The Pentax Spotmatic holds a significant place in the evolution of SLR (single-lens reflex) cameras. It was one of the first 35mm SLR cameras to feature TTL (through-the-lens) metering, and combined with the M42 lens mount compatibility and Pentax’s reputation for producing high-quality cameras, it became a very popular and successful camera. Its innovations influenced subsequent camera designs and set a standard for SLR cameras for years to come.

A photo of the xxxx.
The Asahi Pentax Spotmatic SP film camera


The Pentax Spotmatic was introduced by the Asahi Optical Company (later known as Pentax Corporation) in 1964. It was a groundbreaking camera due to its innovative TTL (through-the-lens) metering system.

The Spotmatic was well-received by photographers and became a commercial success. Its combination of innovative features, reliability, and relatively affordable price made it popular among both amateur and professional photographers.

The main features of the Spotmatic

TTL Metering

One of the key features of the Spotmatic was its built-in light metering system, which measured light through the lens itself. This allowed for more accurate exposure readings and greater convenience for photographers, as they no longer needed to rely on handheld light meters.

It was one of the first cameras with TTL and used step-down metering. With this method, the lens aperture is stopped down to the required setting, allowing the metering system to accurately measure the light passing through the lens at the chosen aperture. The exposure information is displayed in the viewfinder by means of a needle.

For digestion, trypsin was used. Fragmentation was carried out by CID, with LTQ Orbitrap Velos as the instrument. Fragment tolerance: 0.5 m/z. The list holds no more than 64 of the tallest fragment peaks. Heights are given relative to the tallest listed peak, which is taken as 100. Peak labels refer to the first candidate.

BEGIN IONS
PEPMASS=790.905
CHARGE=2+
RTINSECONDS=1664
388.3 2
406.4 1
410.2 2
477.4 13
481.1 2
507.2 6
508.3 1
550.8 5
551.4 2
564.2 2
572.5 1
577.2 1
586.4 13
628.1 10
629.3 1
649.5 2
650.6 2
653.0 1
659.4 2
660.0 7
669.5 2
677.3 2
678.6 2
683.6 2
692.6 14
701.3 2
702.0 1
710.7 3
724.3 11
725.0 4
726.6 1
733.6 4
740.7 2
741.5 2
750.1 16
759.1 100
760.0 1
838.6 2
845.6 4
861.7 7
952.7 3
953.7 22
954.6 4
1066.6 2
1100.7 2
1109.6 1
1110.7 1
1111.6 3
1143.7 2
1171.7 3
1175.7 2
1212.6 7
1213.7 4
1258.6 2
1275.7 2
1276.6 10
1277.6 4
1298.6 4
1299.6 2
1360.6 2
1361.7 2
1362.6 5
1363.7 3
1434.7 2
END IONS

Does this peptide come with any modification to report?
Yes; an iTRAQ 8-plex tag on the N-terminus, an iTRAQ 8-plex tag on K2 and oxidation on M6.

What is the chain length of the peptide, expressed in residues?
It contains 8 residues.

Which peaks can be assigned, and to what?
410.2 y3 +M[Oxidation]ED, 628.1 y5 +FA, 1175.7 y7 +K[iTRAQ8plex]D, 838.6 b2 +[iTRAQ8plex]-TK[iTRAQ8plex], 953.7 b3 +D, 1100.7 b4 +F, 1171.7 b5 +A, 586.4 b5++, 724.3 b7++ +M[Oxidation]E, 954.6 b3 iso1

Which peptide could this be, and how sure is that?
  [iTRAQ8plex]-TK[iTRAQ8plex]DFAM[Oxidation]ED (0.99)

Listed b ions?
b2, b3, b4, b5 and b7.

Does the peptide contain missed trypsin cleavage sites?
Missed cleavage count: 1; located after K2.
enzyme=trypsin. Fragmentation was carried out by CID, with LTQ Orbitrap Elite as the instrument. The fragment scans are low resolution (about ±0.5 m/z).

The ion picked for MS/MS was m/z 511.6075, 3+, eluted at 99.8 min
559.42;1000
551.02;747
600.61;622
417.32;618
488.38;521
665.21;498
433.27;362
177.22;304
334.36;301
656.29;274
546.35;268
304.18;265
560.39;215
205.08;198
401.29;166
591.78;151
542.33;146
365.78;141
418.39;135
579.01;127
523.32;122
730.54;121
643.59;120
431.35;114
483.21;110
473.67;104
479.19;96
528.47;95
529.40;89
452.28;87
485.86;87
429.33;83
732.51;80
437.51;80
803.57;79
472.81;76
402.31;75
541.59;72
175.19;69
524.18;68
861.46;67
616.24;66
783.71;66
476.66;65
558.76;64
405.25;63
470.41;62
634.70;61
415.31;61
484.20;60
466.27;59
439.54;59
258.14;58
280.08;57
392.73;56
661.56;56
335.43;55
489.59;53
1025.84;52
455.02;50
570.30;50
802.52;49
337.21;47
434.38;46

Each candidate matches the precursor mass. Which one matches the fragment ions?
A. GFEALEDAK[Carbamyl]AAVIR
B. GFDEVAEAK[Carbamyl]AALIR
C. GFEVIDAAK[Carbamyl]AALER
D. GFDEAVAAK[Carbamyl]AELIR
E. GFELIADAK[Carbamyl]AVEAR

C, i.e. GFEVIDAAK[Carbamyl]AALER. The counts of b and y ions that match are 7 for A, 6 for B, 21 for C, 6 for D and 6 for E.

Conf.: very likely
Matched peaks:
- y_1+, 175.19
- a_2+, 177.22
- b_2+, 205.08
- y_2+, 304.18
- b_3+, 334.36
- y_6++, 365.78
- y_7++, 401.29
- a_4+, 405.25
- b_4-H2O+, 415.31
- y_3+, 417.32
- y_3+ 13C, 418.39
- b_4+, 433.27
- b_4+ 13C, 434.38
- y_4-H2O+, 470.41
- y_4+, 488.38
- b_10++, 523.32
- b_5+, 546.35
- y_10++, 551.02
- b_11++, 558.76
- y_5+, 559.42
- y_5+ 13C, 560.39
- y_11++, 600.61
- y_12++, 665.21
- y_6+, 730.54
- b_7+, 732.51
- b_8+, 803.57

The film speed is set in an inset window on the shutter speed dial on top of the camera, next to the film advance crank.

Shutter speed

For its time, the Spotmatic offered an impressive top shutter speed of 1/1000 second. The full range was 1 to 1/1000 second, and B.

A photo of the shutter speed and film speed dial on top of the camera.
Shutter speed and film speed dial

M42 Lens Mount

The Spotmatic utilised the M42 lens mount, also known as the Pentax screw mount. Pentax made a superb range of lenses for the Spotmatic under the Takumar name. This mount became a popular standard, and many lens manufacturers produced lenses compatible with the Spotmatic. This compatibility enhanced the versatility of the camera, as users had access to a wide range of lenses.

I use the following lenses with the Spotmatic:

Focusing and handling

I find the camera very easy to use. Everything is logically laid out, and it is intuitive.

The camera has a mechanically controlled cloth focal plane shutter. It uses batteries only for the light meter. Aperture, shutter speed, and focus are fully manual, allowing photographers complete creative control over their images.

Loading film

The camera uses 135 film. Film loading is conventional. The back of the camera is opened by pulling up the rewind crank, and the film is loaded as in most SLR cameras. The frame counter is in a window on the film advance lever.

A photo of the xxxx.
The Spotmatic camera back open, ready to load film

Taking the photo

Because of the step-down metering, a slightly different workflow is needed. This is how I do it:

  • Set the desired shutter speed
  • With the aperture wide open, compose the photograph
  • Turn on the light meter by pushing down on the lever on the lens
  • Reduce the aperture so the meter registers the correct exposure
  • Take the photo

Taking the photo automatically turns off the exposure meter.

I have noticed that on my camera, the light meter can be affected by stray sunlight entering through the viewfinder. This is particularly a problem on bright sunny days when the sun is behind/slightly to the side of you. This is easily fixed by cupping your hand over the eyepiece and your eye to protect stray light from entering. Do watch out for that.

A photo of the xxxx.
Top view of the Asahi Pentax Spotmatic SP